Fungal meningitis lawyers at Pintas & Mullins Law Firm confirm that at least one patient has relapsed one full year after the outbreak of fungal meningitis. Medical officials in Tennessee are currently contacting other original victims to chick on their health status.
Fortunately, the relapsed patient was admitted to the hospital in time and is now receiving appropriate treatment. The 2012 fungal meningitis outbreak was caused by contaminated steroid injections from the New England Compounding Center (NECC), which has since been closed. The contaminated injections killed 64 patients throughout the country and sickened at least 750 others.
Many are now concerned, and rightfully so, that the fungus will return and attack their immune systems again. Unfortunately, doctors cannot guarantee that the infection won’t return, and many are still experiencing health problems from the mold-infested steroids. What’s worse is that many of their health problems are actually after-effects of the powerful anti-fungal medication they had to take to counteract the meningitis. About one-third of meningitis patients currently remain on the treatment drugs.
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Since the fatal outbreak, the FDA has made concerted efforts to change how compounding pharmacies throughout the country are regulated. The agency recently gained approval from Congress for a bill (titled the Drug Quality and Security Act) that will increase federal oversight of compounding pharmacies like the NECC. These facilities are supposed to manufacture drugs on a patient-by-patient basis, mixing and producing individual drugs per-prescription rather than en masse, such as Pfizer for example, which are federally regulated.
Previously, compounding pharmacies were subject only to regulation by each state’s Department of Health or Pharmacy Board. As the country grew more and more dependent on pharmaceuticals, however, compounding pharmacies became increasingly necessary, and states no longer had the man-power to adequately oversee them. Among its provisions, the bill calls for new national tracing systems to track the sales and manufacturing of prescription drugs from pharmacy to patient.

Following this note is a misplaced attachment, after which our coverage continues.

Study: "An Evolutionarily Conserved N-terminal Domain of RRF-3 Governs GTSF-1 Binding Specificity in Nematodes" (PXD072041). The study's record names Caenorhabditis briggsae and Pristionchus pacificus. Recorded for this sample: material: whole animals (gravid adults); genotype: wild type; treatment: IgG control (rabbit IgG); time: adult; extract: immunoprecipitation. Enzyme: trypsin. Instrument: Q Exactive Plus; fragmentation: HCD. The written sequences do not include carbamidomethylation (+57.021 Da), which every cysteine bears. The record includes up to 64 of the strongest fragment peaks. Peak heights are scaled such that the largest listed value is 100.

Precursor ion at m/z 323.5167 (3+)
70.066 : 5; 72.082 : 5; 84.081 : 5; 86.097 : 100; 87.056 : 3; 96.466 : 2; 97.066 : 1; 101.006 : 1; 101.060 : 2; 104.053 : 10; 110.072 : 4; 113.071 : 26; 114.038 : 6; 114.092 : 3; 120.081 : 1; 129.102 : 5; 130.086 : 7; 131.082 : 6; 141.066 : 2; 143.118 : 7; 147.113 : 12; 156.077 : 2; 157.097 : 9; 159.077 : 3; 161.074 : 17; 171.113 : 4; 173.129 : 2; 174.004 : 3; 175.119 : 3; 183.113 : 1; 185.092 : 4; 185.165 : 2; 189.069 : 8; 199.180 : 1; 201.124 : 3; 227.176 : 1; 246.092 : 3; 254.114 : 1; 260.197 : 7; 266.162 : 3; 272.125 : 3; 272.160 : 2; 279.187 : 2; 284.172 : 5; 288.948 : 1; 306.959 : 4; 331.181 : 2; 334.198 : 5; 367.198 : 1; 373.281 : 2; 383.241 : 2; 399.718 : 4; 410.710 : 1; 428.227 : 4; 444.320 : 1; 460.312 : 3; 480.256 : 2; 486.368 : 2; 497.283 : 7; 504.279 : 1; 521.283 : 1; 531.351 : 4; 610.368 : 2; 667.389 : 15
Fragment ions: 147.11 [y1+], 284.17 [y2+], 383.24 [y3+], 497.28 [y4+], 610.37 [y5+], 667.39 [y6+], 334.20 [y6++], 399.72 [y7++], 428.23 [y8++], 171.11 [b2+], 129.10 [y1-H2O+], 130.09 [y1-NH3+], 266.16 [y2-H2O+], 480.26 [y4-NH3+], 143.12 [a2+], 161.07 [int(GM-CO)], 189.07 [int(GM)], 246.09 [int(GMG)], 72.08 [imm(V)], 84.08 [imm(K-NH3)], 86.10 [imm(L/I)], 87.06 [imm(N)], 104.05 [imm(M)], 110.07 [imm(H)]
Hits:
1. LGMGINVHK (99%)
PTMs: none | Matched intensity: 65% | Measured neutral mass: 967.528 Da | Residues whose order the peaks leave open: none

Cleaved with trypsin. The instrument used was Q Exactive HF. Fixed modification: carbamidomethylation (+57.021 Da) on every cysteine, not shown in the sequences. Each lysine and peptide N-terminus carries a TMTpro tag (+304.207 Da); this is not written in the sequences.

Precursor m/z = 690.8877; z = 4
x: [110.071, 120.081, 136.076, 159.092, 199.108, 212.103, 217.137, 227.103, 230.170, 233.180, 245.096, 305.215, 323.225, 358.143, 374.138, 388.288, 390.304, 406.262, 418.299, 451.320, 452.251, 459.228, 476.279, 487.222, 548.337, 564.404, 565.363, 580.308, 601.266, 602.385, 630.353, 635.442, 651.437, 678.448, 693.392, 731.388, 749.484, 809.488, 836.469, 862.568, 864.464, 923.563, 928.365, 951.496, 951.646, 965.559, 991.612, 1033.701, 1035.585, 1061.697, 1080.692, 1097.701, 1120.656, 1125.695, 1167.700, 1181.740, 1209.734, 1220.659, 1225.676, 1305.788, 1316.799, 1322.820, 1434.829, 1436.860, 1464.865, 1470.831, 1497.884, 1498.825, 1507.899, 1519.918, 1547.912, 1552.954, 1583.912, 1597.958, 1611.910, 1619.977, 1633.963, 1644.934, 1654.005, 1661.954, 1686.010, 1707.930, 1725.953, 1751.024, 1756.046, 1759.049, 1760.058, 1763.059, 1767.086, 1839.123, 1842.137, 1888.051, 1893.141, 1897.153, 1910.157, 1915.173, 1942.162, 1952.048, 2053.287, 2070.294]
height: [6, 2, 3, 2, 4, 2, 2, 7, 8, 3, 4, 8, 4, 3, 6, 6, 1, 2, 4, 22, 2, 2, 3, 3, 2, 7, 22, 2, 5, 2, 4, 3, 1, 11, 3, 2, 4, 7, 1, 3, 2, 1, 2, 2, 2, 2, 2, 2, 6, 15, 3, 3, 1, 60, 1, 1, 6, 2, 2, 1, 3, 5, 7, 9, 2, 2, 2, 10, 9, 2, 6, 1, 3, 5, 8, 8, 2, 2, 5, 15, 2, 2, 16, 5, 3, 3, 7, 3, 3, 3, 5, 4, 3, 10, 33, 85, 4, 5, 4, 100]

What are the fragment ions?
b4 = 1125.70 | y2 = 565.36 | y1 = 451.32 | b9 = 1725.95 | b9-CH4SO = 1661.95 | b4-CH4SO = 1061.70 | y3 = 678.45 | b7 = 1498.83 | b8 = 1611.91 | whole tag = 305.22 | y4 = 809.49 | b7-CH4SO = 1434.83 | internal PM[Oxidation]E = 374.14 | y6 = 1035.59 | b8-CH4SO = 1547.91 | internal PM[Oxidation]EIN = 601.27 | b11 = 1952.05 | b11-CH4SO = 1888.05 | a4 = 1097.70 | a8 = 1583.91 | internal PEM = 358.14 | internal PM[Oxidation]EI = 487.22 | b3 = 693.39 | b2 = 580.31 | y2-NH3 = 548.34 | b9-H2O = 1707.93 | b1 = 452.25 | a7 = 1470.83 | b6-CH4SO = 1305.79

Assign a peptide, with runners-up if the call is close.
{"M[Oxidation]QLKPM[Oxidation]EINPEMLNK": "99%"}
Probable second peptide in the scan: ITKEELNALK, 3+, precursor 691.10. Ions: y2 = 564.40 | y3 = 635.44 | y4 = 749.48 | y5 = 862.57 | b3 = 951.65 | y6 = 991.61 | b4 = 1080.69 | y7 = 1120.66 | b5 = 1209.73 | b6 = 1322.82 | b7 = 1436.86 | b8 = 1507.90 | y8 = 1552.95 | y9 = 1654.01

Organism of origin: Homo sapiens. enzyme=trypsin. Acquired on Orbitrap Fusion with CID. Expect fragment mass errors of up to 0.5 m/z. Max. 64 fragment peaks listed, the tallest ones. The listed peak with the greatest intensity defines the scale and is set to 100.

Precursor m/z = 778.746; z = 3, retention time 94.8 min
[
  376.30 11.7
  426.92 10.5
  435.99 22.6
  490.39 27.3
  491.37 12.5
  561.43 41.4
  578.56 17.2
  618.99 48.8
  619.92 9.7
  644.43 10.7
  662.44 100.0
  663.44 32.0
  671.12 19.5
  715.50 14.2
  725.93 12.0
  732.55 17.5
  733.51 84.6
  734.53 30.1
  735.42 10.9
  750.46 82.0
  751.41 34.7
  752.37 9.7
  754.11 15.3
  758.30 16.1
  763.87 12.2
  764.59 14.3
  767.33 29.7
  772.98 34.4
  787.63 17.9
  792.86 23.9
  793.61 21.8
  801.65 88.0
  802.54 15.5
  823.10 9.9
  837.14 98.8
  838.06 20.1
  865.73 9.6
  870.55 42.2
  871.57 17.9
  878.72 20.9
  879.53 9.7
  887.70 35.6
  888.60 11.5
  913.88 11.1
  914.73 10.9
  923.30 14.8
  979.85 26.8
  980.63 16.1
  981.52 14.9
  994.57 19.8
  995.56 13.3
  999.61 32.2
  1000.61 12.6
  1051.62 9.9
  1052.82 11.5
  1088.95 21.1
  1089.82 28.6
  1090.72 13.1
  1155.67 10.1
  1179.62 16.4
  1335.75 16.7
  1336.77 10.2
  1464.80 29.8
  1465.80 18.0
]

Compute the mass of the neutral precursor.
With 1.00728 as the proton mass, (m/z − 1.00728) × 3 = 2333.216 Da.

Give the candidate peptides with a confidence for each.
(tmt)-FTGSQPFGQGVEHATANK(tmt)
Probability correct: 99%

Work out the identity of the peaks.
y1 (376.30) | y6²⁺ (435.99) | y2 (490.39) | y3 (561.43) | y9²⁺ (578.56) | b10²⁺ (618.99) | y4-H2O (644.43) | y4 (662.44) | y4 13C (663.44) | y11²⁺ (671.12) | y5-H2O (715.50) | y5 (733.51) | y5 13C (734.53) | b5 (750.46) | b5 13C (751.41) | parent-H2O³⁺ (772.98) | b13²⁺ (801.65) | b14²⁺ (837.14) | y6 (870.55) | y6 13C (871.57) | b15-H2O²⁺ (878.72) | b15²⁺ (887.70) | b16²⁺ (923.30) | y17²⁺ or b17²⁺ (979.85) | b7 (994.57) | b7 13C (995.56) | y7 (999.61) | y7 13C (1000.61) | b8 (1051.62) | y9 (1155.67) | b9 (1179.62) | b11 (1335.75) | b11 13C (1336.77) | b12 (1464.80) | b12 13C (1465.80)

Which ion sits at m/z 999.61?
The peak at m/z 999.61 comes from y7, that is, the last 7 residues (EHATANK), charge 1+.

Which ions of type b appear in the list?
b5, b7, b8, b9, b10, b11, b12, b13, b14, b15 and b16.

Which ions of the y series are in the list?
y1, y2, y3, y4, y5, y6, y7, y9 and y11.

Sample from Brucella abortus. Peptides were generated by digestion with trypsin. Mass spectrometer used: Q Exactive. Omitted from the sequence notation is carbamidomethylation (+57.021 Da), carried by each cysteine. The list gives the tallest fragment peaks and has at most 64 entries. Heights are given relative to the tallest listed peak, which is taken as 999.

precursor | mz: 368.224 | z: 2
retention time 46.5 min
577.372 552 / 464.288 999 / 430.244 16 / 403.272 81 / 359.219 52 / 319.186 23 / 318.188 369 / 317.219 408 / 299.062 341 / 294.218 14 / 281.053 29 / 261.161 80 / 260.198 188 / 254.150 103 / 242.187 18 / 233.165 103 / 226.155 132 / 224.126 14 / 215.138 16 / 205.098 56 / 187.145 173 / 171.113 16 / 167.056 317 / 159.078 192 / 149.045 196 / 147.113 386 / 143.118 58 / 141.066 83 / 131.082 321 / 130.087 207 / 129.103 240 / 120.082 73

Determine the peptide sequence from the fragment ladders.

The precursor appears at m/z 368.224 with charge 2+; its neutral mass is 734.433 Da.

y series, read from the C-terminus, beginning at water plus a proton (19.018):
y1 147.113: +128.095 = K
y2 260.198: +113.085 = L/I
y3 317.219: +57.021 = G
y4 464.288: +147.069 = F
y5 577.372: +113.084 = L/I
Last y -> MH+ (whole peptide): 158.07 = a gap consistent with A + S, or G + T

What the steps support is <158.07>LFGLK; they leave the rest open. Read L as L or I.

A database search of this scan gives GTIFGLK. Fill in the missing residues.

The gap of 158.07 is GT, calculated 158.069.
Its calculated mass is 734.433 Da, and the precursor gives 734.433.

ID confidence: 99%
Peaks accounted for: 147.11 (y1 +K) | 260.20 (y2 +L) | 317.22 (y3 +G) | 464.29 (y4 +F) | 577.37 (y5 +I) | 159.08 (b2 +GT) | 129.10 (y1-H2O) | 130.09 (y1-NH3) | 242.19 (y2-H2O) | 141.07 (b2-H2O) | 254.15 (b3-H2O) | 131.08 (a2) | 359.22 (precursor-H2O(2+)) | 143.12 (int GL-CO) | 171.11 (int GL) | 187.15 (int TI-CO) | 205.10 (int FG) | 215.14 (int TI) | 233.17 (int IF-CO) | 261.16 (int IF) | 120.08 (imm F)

It will also allow the FDA to monitor compounding pharmacies in much the same way it does for larger, more traditional drug manufacturers like Johnson & Johnson. Individual states are also refocusing their efforts on improved pharmaceutical regulation and oversight. California, for example recently approved a bill that requires pharmacies that produce sterile drugs to apply for specialized licensed from the State Board of Pharmacy. The law will go into effect in July 2014.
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The California Board plans to inspect and license about 700 new compounding pharmacies and 250 other facilities not in California when the law is enacted. Pharmacies will have to report to the board within ten days if it is subject to any disciplinary action, and provide the state with all recall notices of sterile drugs within 12 hours of release. This will help ensure that patients and physicians are aware of all recalls.
The Massachusetts House of Representatives passed a similar bill recently, which would require compounding pharmacies to obtain specialized licenses and undergo inspections at least once a year. The watchdog group Public Citizen requested last month that Specialty Compounding LLC, a pharmacy in Texas, be shut down by federal regulators.
At least 15 people have been sickened by contaminated sterile medications from Specialty, occurring less than nine months after the NECC outbreak. Fortunately, this bacterial infection affected patients on a much smaller scale, at two hospitals in Texas. Further aggravating this is that the FDA inspected Specialty Compounding in March 2013, five months before the recall.
During that inspection federal agents noted that Specialty was in violation of several manufacturing practices, witnessing pharmacists touching the floor and other unsterile surfaces and failing to switch their gloves before returning back to “clean rooms.”
Hundreds of lawsuits have been filed in connection to the NECC outbreak, which were recently consolidated in federal court as part of multi-district litigation. If you or a loved one was seriously sickened or killed by a supposedly sterile drug from a compounding pharmacy, you have important legal rights, and may be entitled to significant compensation. Contact a skilled compounding pharmacy lawyer who can inform you of your legal rights and options, free of charge.